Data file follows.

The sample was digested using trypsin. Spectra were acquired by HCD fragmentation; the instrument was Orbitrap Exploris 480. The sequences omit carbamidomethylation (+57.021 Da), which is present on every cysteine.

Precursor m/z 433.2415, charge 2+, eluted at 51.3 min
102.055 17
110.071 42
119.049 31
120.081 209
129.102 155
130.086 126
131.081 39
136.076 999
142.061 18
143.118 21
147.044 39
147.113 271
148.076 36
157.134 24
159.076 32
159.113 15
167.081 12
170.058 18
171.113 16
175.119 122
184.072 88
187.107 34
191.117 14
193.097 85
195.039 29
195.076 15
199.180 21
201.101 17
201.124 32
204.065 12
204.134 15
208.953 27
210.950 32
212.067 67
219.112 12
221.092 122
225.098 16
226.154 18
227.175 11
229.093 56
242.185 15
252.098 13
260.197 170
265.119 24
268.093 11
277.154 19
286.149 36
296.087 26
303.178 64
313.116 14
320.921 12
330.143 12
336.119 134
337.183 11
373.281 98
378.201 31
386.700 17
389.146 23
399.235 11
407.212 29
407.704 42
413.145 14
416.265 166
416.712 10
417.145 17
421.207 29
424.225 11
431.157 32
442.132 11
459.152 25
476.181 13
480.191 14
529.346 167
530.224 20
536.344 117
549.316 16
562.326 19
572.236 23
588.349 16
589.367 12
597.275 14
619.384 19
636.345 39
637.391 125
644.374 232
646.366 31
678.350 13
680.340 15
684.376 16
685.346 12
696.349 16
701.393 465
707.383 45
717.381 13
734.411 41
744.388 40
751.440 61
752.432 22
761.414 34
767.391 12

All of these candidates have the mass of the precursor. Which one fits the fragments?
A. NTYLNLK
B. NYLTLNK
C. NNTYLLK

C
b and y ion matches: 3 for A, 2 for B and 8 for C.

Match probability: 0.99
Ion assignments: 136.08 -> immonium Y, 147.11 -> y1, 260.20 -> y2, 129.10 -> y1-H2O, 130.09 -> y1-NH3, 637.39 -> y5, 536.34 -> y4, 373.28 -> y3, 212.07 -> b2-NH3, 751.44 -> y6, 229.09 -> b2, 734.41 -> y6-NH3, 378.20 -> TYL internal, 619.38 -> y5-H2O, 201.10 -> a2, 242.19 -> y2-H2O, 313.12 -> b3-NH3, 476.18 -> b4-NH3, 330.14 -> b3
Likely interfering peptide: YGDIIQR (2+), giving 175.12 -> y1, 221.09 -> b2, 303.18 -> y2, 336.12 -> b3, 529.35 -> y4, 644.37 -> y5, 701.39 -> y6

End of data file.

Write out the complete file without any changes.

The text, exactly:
The sample was digested using trypsin. Spectra were acquired by HCD fragmentation; the instrument was Orbitrap Exploris 480. The sequences omit carbamidomethylation (+57.021 Da), which is present on every cysteine.

Precursor m/z 433.2415, charge 2+, eluted at 51.3 min
102.055 17
110.071 42
119.049 31
120.081 209
129.102 155
130.086 126
131.081 39
136.076 999
142.061 18
143.118 21
147.044 39
147.113 271
148.076 36
157.134 24
159.076 32
159.113 15
167.081 12
170.058 18
171.113 16
175.119 122
184.072 88
187.107 34
191.117 14
193.097 85
195.039 29
195.076 15
199.180 21
201.101 17
201.124 32
204.065 12
204.134 15
208.953 27
210.950 32
212.067 67
219.112 12
221.092 122
225.098 16
226.154 18
227.175 11
229.093 56
242.185 15
252.098 13
260.197 170
265.119 24
268.093 11
277.154 19
286.149 36
296.087 26
303.178 64
313.116 14
320.921 12
330.143 12
336.119 134
337.183 11
373.281 98
378.201 31
386.700 17
389.146 23
399.235 11
407.212 29
407.704 42
413.145 14
416.265 166
416.712 10
417.145 17
421.207 29
424.225 11
431.157 32
442.132 11
459.152 25
476.181 13
480.191 14
529.346 167
530.224 20
536.344 117
549.316 16
562.326 19
572.236 23
588.349 16
589.367 12
597.275 14
619.384 19
636.345 39
637.391 125
644.374 232
646.366 31
678.350 13
680.340 15
684.376 16
685.346 12
696.349 16
701.393 465
707.383 45
717.381 13
734.411 41
744.388 40
751.440 61
752.432 22
761.414 34
767.391 12

All of these candidates have the mass of the precursor. Which one fits the fragments?
A. NTYLNLK
B. NYLTLNK
C. NNTYLLK

C
b and y ion matches: 3 for A, 2 for B and 8 for C.

Match probability: 0.99
Ion assignments: 136.08 -> immonium Y, 147.11 -> y1, 260.20 -> y2, 129.10 -> y1-H2O, 130.09 -> y1-NH3, 637.39 -> y5, 536.34 -> y4, 373.28 -> y3, 212.07 -> b2-NH3, 751.44 -> y6, 229.09 -> b2, 734.41 -> y6-NH3, 378.20 -> TYL internal, 619.38 -> y5-H2O, 201.10 -> a2, 242.19 -> y2-H2O, 313.12 -> b3-NH3, 476.18 -> b4-NH3, 330.14 -> b3
Likely interfering peptide: YGDIIQR (2+), giving 175.12 -> y1, 221.09 -> b2, 303.18 -> y2, 336.12 -> b3, 529.35 -> y4, 644.37 -> y5, 701.39 -> y6